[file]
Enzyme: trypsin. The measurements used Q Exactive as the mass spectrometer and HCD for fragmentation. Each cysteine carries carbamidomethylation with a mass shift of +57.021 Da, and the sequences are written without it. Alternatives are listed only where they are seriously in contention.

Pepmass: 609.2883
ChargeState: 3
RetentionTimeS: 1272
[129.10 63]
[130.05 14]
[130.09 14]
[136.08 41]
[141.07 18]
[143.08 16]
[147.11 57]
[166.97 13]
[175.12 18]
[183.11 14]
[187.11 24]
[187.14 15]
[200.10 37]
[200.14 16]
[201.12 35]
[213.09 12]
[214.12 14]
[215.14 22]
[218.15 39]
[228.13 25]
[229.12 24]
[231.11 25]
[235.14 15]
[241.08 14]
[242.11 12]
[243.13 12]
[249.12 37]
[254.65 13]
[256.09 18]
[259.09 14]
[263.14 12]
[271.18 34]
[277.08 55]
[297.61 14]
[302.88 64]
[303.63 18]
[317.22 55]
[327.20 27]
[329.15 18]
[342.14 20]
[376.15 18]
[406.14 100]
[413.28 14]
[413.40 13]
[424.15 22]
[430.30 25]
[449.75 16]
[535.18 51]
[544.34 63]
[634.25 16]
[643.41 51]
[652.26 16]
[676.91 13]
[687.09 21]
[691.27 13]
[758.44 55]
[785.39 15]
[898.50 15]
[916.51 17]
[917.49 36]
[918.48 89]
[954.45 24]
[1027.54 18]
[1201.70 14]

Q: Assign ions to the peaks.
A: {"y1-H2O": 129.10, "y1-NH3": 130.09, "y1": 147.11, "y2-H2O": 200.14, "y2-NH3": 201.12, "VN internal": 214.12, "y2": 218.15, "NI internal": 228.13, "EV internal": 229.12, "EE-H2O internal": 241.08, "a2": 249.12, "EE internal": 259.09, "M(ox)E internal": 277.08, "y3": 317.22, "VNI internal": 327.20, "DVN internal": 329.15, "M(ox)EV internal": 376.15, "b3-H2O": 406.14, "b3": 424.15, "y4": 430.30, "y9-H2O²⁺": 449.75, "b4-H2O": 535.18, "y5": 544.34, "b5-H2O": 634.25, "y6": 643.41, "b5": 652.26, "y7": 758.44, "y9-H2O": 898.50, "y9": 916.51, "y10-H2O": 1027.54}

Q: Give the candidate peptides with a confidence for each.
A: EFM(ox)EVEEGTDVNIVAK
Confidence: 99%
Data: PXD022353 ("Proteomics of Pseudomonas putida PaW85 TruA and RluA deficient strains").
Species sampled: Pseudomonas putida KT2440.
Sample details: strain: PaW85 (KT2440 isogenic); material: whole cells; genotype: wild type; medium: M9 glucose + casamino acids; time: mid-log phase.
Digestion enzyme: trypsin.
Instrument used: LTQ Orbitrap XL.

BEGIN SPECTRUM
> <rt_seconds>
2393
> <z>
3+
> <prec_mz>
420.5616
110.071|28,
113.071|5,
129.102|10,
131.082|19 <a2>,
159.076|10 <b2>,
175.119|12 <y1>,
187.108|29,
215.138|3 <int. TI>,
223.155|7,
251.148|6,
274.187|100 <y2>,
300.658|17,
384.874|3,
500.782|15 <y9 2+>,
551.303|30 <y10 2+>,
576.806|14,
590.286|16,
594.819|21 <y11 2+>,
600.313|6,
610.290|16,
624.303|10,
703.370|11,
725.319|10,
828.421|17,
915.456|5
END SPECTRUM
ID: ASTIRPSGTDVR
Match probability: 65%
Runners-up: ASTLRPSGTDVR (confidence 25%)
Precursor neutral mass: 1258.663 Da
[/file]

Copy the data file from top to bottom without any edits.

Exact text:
Enzyme: trypsin. The measurements used Q Exactive as the mass spectrometer and HCD for fragmentation. Each cysteine carries carbamidomethylation with a mass shift of +57.021 Da, and the sequences are written without it. Alternatives are listed only where they are seriously in contention.

Pepmass: 609.2883
ChargeState: 3
RetentionTimeS: 1272
[129.10 63]
[130.05 14]
[130.09 14]
[136.08 41]
[141.07 18]
[143.08 16]
[147.11 57]
[166.97 13]
[175.12 18]
[183.11 14]
[187.11 24]
[187.14 15]
[200.10 37]
[200.14 16]
[201.12 35]
[213.09 12]
[214.12 14]
[215.14 22]
[218.15 39]
[228.13 25]
[229.12 24]
[231.11 25]
[235.14 15]
[241.08 14]
[242.11 12]
[243.13 12]
[249.12 37]
[254.65 13]
[256.09 18]
[259.09 14]
[263.14 12]
[271.18 34]
[277.08 55]
[297.61 14]
[302.88 64]
[303.63 18]
[317.22 55]
[327.20 27]
[329.15 18]
[342.14 20]
[376.15 18]
[406.14 100]
[413.28 14]
[413.40 13]
[424.15 22]
[430.30 25]
[449.75 16]
[535.18 51]
[544.34 63]
[634.25 16]
[643.41 51]
[652.26 16]
[676.91 13]
[687.09 21]
[691.27 13]
[758.44 55]
[785.39 15]
[898.50 15]
[916.51 17]
[917.49 36]
[918.48 89]
[954.45 24]
[1027.54 18]
[1201.70 14]

Q: Assign ions to the peaks.
A: {"y1-H2O": 129.10, "y1-NH3": 130.09, "y1": 147.11, "y2-H2O": 200.14, "y2-NH3": 201.12, "VN internal": 214.12, "y2": 218.15, "NI internal": 228.13, "EV internal": 229.12, "EE-H2O internal": 241.08, "a2": 249.12, "EE internal": 259.09, "M(ox)E internal": 277.08, "y3": 317.22, "VNI internal": 327.20, "DVN internal": 329.15, "M(ox)EV internal": 376.15, "b3-H2O": 406.14, "b3": 424.15, "y4": 430.30, "y9-H2O²⁺": 449.75, "b4-H2O": 535.18, "y5": 544.34, "b5-H2O": 634.25, "y6": 643.41, "b5": 652.26, "y7": 758.44, "y9-H2O": 898.50, "y9": 916.51, "y10-H2O": 1027.54}

Q: Give the candidate peptides with a confidence for each.
A: EFM(ox)EVEEGTDVNIVAK
Confidence: 99%
Data: PXD022353 ("Proteomics of Pseudomonas putida PaW85 TruA and RluA deficient strains").
Species sampled: Pseudomonas putida KT2440.
Sample details: strain: PaW85 (KT2440 isogenic); material: whole cells; genotype: wild type; medium: M9 glucose + casamino acids; time: mid-log phase.
Digestion enzyme: trypsin.
Instrument used: LTQ Orbitrap XL.

BEGIN SPECTRUM
> <rt_seconds>
2393
> <z>
3+
> <prec_mz>
420.5616
110.071|28,
113.071|5,
129.102|10,
131.082|19 <a2>,
159.076|10 <b2>,
175.119|12 <y1>,
187.108|29,
215.138|3 <int. TI>,
223.155|7,
251.148|6,
274.187|100 <y2>,
300.658|17,
384.874|3,
500.782|15 <y9 2+>,
551.303|30 <y10 2+>,
576.806|14,
590.286|16,
594.819|21 <y11 2+>,
600.313|6,
610.290|16,
624.303|10,
703.370|11,
725.319|10,
828.421|17,
915.456|5
END SPECTRUM
ID: ASTIRPSGTDVR
Match probability: 65%
Runners-up: ASTLRPSGTDVR (confidence 25%)
Precursor neutral mass: 1258.663 Da